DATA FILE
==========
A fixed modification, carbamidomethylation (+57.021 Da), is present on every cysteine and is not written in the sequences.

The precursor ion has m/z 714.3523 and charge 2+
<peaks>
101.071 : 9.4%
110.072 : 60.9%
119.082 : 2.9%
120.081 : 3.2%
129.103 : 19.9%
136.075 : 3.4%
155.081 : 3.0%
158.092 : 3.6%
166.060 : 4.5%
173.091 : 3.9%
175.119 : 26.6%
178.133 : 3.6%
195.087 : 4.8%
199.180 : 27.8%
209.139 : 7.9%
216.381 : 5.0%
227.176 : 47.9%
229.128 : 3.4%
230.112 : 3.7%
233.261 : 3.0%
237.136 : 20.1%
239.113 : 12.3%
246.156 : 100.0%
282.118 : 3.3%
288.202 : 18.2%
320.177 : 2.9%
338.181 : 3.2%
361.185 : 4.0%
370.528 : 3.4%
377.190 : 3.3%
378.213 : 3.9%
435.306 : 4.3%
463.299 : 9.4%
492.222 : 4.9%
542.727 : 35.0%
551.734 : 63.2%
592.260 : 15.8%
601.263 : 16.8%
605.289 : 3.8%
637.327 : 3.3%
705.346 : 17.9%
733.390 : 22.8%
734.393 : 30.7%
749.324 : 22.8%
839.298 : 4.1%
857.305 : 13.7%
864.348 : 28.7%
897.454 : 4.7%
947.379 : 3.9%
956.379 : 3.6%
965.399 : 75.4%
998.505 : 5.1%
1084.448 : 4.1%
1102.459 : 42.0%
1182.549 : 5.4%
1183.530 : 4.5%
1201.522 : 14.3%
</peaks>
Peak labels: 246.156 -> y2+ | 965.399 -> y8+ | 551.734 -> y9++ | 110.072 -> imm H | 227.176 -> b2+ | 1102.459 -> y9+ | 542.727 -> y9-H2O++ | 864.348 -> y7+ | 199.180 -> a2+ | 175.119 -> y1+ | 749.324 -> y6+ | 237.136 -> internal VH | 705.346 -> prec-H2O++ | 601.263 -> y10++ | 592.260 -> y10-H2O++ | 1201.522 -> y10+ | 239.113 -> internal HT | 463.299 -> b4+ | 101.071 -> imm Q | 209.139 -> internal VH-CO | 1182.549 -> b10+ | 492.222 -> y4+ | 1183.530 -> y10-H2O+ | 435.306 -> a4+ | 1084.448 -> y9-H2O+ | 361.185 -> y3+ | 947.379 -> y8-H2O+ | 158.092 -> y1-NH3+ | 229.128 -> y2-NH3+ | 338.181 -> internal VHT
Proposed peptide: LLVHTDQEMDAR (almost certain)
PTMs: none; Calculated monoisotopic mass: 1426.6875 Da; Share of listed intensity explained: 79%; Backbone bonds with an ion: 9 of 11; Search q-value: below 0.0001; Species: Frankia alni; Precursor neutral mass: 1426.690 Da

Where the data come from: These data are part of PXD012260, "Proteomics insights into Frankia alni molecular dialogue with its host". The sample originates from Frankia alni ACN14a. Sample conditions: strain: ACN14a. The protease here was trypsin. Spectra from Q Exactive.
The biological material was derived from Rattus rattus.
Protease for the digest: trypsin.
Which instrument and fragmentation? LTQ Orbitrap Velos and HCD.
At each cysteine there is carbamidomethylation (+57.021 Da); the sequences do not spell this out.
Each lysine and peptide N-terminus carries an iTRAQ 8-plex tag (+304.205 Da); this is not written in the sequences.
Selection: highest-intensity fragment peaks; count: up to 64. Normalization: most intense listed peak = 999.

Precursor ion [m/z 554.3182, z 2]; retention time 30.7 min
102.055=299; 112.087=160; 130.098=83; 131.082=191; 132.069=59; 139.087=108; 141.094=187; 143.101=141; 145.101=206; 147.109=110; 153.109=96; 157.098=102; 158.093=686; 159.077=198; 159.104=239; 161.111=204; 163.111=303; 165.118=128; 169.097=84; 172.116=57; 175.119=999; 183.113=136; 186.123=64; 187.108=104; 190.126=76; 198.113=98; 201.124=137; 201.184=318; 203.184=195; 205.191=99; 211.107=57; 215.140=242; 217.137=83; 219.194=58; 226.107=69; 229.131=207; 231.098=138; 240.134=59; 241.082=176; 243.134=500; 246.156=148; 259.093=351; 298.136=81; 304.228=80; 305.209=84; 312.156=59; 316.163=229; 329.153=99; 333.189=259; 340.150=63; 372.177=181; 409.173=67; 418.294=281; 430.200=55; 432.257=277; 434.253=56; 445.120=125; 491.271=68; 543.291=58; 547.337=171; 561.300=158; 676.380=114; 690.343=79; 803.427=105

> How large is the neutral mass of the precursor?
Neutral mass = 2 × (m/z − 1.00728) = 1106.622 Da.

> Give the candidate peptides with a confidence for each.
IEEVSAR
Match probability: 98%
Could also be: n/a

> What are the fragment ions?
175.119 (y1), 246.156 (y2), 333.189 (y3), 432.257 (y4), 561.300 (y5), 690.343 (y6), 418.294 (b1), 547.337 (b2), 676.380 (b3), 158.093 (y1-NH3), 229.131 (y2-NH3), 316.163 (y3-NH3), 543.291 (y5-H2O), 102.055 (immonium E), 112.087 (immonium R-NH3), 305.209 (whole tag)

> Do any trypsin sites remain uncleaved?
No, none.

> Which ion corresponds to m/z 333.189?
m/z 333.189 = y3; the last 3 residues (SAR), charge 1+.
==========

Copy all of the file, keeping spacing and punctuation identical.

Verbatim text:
A fixed modification, carbamidomethylation (+57.021 Da), is present on every cysteine and is not written in the sequences.

The precursor ion has m/z 714.3523 and charge 2+
<peaks>
101.071 : 9.4%
110.072 : 60.9%
119.082 : 2.9%
120.081 : 3.2%
129.103 : 19.9%
136.075 : 3.4%
155.081 : 3.0%
158.092 : 3.6%
166.060 : 4.5%
173.091 : 3.9%
175.119 : 26.6%
178.133 : 3.6%
195.087 : 4.8%
199.180 : 27.8%
209.139 : 7.9%
216.381 : 5.0%
227.176 : 47.9%
229.128 : 3.4%
230.112 : 3.7%
233.261 : 3.0%
237.136 : 20.1%
239.113 : 12.3%
246.156 : 100.0%
282.118 : 3.3%
288.202 : 18.2%
320.177 : 2.9%
338.181 : 3.2%
361.185 : 4.0%
370.528 : 3.4%
377.190 : 3.3%
378.213 : 3.9%
435.306 : 4.3%
463.299 : 9.4%
492.222 : 4.9%
542.727 : 35.0%
551.734 : 63.2%
592.260 : 15.8%
601.263 : 16.8%
605.289 : 3.8%
637.327 : 3.3%
705.346 : 17.9%
733.390 : 22.8%
734.393 : 30.7%
749.324 : 22.8%
839.298 : 4.1%
857.305 : 13.7%
864.348 : 28.7%
897.454 : 4.7%
947.379 : 3.9%
956.379 : 3.6%
965.399 : 75.4%
998.505 : 5.1%
1084.448 : 4.1%
1102.459 : 42.0%
1182.549 : 5.4%
1183.530 : 4.5%
1201.522 : 14.3%
</peaks>
Peak labels: 246.156 -> y2+ | 965.399 -> y8+ | 551.734 -> y9++ | 110.072 -> imm H | 227.176 -> b2+ | 1102.459 -> y9+ | 542.727 -> y9-H2O++ | 864.348 -> y7+ | 199.180 -> a2+ | 175.119 -> y1+ | 749.324 -> y6+ | 237.136 -> internal VH | 705.346 -> prec-H2O++ | 601.263 -> y10++ | 592.260 -> y10-H2O++ | 1201.522 -> y10+ | 239.113 -> internal HT | 463.299 -> b4+ | 101.071 -> imm Q | 209.139 -> internal VH-CO | 1182.549 -> b10+ | 492.222 -> y4+ | 1183.530 -> y10-H2O+ | 435.306 -> a4+ | 1084.448 -> y9-H2O+ | 361.185 -> y3+ | 947.379 -> y8-H2O+ | 158.092 -> y1-NH3+ | 229.128 -> y2-NH3+ | 338.181 -> internal VHT
Proposed peptide: LLVHTDQEMDAR (almost certain)
PTMs: none; Calculated monoisotopic mass: 1426.6875 Da; Share of listed intensity explained: 79%; Backbone bonds with an ion: 9 of 11; Search q-value: below 0.0001; Species: Frankia alni; Precursor neutral mass: 1426.690 Da

Where the data come from: These data are part of PXD012260, "Proteomics insights into Frankia alni molecular dialogue with its host". The sample originates from Frankia alni ACN14a. Sample conditions: strain: ACN14a. The protease here was trypsin. Spectra from Q Exactive.
The biological material was derived from Rattus rattus.
Protease for the digest: trypsin.
Which instrument and fragmentation? LTQ Orbitrap Velos and HCD.
At each cysteine there is carbamidomethylation (+57.021 Da); the sequences do not spell this out.
Each lysine and peptide N-terminus carries an iTRAQ 8-plex tag (+304.205 Da); this is not written in the sequences.
Selection: highest-intensity fragment peaks; count: up to 64. Normalization: most intense listed peak = 999.

Precursor ion [m/z 554.3182, z 2]; retention time 30.7 min
102.055=299; 112.087=160; 130.098=83; 131.082=191; 132.069=59; 139.087=108; 141.094=187; 143.101=141; 145.101=206; 147.109=110; 153.109=96; 157.098=102; 158.093=686; 159.077=198; 159.104=239; 161.111=204; 163.111=303; 165.118=128; 169.097=84; 172.116=57; 175.119=999; 183.113=136; 186.123=64; 187.108=104; 190.126=76; 198.113=98; 201.124=137; 201.184=318; 203.184=195; 205.191=99; 211.107=57; 215.140=242; 217.137=83; 219.194=58; 226.107=69; 229.131=207; 231.098=138; 240.134=59; 241.082=176; 243.134=500; 246.156=148; 259.093=351; 298.136=81; 304.228=80; 305.209=84; 312.156=59; 316.163=229; 329.153=99; 333.189=259; 340.150=63; 372.177=181; 409.173=67; 418.294=281; 430.200=55; 432.257=277; 434.253=56; 445.120=125; 491.271=68; 543.291=58; 547.337=171; 561.300=158; 676.380=114; 690.343=79; 803.427=105

> How large is the neutral mass of the precursor?
Neutral mass = 2 × (m/z − 1.00728) = 1106.622 Da.

> Give the candidate peptides with a confidence for each.
IEEVSAR
Match probability: 98%
Could also be: n/a

> What are the fragment ions?
175.119 (y1), 246.156 (y2), 333.189 (y3), 432.257 (y4), 561.300 (y5), 690.343 (y6), 418.294 (b1), 547.337 (b2), 676.380 (b3), 158.093 (y1-NH3), 229.131 (y2-NH3), 316.163 (y3-NH3), 543.291 (y5-H2O), 102.055 (immonium E), 112.087 (immonium R-NH3), 305.209 (whole tag)

> Do any trypsin sites remain uncleaved?
No, none.

> Which ion corresponds to m/z 333.189?
m/z 333.189 = y3; the last 3 residues (SAR), charge 1+.